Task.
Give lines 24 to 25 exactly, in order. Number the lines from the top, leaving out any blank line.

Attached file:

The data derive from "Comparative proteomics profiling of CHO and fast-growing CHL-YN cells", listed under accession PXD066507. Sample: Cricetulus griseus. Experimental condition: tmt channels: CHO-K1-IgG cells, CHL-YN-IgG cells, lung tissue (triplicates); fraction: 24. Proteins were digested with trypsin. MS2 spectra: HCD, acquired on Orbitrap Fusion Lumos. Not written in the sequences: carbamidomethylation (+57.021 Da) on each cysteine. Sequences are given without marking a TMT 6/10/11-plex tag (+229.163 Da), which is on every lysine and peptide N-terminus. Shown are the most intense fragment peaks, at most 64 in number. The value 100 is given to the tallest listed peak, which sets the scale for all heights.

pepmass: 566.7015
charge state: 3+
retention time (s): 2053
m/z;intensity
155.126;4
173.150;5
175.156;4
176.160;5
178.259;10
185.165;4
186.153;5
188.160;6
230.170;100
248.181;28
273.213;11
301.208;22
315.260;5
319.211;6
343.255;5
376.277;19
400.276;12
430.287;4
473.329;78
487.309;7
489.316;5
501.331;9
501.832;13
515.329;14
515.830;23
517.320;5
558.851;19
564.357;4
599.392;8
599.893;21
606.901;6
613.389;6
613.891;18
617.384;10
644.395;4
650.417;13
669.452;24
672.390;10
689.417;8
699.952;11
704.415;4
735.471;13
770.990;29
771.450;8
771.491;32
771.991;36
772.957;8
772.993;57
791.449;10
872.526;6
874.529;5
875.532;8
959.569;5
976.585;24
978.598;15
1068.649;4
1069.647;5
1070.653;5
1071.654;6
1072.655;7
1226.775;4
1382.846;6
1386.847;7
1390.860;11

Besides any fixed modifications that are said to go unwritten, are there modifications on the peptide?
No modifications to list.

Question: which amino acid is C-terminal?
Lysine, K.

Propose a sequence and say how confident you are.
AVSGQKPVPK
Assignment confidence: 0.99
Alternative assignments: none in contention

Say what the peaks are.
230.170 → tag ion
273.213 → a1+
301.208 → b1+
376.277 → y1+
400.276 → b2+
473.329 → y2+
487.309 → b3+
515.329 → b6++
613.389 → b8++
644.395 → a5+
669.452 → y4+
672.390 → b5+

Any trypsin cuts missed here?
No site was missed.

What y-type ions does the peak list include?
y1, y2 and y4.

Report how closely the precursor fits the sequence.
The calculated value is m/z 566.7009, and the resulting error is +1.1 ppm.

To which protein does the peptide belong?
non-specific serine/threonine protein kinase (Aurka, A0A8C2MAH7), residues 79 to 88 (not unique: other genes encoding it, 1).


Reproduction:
473.329;78
487.309;7